Katie went home yesterday. I cried as I stood in the driveway waving good-bye. It seemed terribly lonely today, with nobody around to share in Cole's little triumphs. My second day of just me and my baby, and I'm ready to trade him in for a puppy. Well, not really, but I hit an all-time low on the emotion meter. First I woke Greg up at 5 A.M. by trying to sing the baby back to sleep. When I gave up and brought Cole into bed, Greg just got up -- no "good morning," no kiss, no nothing. That made me cry, naturally. So my dear, exhausted husband came back to bed and tried to reassure me that he really wasn't mad at me for singing; he was just tired.
The day went downhill from there, mainly because I tried to do too much. In the morning I wrapped Christmas presents, packed them in boxes, and carted them to the post office -- our first solo outing. The post office is only a seven-minute drive away, but Cole was screaming by the time we got there, so I fed him before putting him in the Snugli and hauling the boxes up to the counter. Thank God my mother is coming tomorrow.
Mom tells me that I have the world's easiest baby, and it's true. He hardly ever cries, but instead just goes, "ih, ih, ih," when he's fussy.
Mom and I took Cole to the pediatrician today in a moment of mutual panic. His poops had seemed awfully watery, and we were worried that he had diarrhea. I brought a soiled diaper along, which the doctor dutifully looked at and declared perfectly normal. He also pointed out, a little sarcastically, that even if Cole did have diarrhea, it wasn't hurting him any, since he weighs 12 pounds 9 ounces!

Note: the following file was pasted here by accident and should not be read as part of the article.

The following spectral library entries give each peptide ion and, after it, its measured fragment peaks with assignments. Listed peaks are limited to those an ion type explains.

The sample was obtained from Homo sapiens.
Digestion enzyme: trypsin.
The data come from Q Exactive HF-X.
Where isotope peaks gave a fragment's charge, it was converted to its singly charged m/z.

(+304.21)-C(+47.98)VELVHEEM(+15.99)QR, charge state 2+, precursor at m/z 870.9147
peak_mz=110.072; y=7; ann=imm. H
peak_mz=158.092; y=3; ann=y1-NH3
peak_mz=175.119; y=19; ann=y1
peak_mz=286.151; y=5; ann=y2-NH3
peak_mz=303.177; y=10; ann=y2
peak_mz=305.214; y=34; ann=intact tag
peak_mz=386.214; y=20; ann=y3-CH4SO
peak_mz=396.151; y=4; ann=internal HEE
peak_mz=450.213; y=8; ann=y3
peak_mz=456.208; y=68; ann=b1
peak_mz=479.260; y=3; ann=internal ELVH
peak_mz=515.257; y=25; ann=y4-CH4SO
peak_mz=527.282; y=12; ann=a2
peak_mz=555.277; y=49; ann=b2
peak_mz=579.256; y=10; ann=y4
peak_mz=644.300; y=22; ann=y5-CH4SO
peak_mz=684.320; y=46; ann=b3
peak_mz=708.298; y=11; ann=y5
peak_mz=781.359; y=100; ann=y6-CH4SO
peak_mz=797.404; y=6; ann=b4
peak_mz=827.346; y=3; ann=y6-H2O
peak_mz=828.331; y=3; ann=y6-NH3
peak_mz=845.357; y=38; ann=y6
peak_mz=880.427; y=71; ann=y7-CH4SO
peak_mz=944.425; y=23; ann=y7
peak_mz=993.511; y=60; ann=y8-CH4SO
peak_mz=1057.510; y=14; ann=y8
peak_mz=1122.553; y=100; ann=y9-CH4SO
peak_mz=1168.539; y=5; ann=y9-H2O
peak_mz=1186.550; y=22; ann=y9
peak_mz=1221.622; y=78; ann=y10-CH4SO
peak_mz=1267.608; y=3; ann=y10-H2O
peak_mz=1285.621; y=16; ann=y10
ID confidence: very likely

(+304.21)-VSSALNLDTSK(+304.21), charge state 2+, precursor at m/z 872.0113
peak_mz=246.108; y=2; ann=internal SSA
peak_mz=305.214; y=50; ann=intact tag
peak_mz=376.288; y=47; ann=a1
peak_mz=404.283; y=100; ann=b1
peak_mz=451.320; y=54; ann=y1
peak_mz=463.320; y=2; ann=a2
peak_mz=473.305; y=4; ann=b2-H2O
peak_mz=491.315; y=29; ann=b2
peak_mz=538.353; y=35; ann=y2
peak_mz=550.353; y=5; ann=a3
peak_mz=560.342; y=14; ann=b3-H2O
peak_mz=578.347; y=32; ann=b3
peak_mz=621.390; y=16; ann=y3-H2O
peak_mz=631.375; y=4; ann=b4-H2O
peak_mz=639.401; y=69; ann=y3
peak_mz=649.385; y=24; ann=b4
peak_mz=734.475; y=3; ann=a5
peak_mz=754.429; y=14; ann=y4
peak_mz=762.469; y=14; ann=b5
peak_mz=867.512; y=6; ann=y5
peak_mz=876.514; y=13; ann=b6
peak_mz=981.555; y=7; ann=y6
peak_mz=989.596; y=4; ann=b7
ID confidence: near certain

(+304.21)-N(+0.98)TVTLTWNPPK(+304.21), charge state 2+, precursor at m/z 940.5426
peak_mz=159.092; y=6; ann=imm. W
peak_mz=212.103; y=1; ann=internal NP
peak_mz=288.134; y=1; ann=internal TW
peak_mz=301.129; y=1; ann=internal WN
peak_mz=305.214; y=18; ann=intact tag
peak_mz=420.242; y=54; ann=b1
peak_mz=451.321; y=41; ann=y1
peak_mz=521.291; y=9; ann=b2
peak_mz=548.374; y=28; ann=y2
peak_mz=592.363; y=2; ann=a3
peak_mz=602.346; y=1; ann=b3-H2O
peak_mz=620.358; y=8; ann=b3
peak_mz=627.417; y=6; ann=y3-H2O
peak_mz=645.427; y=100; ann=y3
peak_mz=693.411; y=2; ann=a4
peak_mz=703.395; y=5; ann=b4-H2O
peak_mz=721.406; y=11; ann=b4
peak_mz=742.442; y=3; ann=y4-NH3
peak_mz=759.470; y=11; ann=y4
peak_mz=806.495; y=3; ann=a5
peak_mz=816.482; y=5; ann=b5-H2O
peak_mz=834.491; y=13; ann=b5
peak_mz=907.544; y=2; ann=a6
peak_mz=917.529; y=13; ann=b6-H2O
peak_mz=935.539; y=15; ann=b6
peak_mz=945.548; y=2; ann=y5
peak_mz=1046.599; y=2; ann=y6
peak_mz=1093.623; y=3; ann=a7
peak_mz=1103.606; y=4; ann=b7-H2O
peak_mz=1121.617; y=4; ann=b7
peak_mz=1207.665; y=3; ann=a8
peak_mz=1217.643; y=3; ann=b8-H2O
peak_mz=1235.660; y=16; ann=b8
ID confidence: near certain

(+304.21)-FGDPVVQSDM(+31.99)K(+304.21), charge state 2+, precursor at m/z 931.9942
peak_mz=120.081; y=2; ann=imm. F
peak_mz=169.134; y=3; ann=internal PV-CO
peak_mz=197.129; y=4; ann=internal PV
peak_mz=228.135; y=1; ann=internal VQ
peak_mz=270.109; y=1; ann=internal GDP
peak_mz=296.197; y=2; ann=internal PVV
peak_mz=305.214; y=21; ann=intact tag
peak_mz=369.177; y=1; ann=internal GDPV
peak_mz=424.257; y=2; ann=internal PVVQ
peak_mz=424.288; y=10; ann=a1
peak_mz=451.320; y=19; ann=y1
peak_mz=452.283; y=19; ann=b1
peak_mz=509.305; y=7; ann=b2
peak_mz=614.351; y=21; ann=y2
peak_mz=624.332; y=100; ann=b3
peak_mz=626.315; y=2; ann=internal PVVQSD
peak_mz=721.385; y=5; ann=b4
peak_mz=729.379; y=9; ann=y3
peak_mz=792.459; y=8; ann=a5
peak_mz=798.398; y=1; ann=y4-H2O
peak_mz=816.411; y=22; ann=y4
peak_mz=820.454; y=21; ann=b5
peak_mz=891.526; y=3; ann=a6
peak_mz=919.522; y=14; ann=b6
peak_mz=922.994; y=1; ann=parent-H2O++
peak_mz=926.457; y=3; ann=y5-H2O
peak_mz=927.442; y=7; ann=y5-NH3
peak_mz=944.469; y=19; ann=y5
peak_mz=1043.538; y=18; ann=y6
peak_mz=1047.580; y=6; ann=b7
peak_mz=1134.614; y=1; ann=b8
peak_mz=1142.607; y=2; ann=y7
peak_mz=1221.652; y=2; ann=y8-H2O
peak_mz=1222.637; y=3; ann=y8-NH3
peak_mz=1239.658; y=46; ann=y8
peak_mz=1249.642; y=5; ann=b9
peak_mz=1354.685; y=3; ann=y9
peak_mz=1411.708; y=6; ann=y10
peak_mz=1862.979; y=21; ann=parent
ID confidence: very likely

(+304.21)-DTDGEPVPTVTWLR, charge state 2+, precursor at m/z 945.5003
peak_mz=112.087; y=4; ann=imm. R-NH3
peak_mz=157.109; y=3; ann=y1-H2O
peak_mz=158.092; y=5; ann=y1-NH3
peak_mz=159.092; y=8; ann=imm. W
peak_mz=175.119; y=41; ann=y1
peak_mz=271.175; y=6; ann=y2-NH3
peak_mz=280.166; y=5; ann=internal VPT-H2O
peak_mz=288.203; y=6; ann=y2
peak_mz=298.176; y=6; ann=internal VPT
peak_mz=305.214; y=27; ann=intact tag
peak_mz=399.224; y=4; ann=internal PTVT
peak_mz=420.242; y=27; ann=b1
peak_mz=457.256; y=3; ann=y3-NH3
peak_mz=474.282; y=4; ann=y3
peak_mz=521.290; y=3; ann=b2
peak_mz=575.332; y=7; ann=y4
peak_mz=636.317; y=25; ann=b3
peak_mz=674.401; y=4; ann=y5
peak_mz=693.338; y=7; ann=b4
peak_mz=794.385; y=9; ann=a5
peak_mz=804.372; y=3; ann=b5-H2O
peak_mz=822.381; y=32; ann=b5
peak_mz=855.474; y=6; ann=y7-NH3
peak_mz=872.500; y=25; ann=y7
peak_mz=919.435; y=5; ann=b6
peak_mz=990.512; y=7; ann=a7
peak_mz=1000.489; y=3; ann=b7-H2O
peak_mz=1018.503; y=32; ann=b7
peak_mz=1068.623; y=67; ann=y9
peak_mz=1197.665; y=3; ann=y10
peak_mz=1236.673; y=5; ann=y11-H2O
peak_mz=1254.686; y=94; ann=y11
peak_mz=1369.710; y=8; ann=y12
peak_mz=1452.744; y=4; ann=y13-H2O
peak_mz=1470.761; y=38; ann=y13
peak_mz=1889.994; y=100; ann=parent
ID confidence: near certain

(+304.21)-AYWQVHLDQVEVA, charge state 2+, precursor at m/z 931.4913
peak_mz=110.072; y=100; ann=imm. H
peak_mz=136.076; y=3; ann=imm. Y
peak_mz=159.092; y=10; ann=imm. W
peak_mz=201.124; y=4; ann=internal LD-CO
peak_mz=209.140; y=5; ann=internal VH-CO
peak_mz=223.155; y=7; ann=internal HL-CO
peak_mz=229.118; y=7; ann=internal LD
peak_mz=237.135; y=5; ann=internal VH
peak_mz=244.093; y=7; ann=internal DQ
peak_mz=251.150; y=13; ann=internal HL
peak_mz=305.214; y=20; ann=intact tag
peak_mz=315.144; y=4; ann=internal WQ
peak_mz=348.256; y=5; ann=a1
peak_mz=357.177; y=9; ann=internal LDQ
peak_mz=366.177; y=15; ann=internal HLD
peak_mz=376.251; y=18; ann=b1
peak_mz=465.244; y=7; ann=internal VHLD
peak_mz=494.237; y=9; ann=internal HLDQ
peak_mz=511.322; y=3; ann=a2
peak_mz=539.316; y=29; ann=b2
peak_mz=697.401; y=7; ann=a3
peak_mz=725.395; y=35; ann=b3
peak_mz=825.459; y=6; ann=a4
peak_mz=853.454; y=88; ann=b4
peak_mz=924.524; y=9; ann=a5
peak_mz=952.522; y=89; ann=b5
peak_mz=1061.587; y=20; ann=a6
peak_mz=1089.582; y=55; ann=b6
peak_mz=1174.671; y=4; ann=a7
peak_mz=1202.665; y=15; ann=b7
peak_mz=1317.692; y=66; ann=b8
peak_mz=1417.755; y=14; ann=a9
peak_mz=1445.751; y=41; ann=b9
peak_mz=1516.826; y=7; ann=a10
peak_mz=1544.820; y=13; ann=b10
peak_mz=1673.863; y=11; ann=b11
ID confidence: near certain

One thing my son does well is eat. Greg and I call him the Milk Shark because the minute he senses that a breast is near, he opens his mouth and starts shaking his head back and forth, like he's going to tear the nipple off as soon as he gets it in his mouth.
By the time we got home, we were both too tired to make dinner -- not that I've made dinner once since my mother's been here -- so we ordered takeout instead. The food was exceptional, and so was the bill -- 70 bucks. I hid the receipt from Greg so he could enjoy his meal.
Today was Mom's last day here, and I'm getting teary thinking about her leaving. On top of the fact that the beds have been made, the clothes have been washed, and the dishes have been put away every day since she's been here, we've shared the most intimate, happy times that I can remember.
Cole smiled at me today. Expressions have been passing across his face for a week now. First he frowns, then he wrinkles his nose, then he smiles, then he frowns again. Most of the time, I don't think they're hooked up to any real emotions; it's as though his face is just practicing the moves. Until now, that is: He actually looked at me when he smiled. Suddenly he seems like a real person who will one day grow up into a human being, not just a lovable lump of protoplasm.
Smile at me, baby, and I'll walk on hot coals for you, no matter how many times you wake me up in the middle of the night.
Shannon Brownlee is a senior writer for U.S. News & World Report.
Adapted from an article published in Parenting magazine